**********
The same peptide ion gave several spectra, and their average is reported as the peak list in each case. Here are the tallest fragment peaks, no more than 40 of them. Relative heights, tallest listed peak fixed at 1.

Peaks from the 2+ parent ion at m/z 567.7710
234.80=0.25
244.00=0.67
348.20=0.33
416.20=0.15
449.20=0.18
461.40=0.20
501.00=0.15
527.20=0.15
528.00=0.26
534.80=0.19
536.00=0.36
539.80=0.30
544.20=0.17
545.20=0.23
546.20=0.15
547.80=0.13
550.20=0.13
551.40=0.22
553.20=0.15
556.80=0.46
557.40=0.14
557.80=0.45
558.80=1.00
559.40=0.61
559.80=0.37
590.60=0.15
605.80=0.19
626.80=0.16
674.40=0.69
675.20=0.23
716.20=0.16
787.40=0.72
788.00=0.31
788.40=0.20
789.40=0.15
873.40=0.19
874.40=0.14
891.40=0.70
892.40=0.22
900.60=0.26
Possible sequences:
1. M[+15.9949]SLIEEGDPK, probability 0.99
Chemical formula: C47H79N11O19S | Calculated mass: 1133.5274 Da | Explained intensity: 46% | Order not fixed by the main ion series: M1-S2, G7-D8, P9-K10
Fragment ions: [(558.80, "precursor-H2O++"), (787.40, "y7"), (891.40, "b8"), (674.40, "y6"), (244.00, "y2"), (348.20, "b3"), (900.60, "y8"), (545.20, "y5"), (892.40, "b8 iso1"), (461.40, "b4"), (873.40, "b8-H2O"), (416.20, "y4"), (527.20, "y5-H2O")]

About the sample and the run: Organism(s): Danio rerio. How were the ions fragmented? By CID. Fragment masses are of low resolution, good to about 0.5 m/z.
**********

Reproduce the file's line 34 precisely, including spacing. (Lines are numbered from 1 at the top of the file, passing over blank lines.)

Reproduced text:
787.40=0.72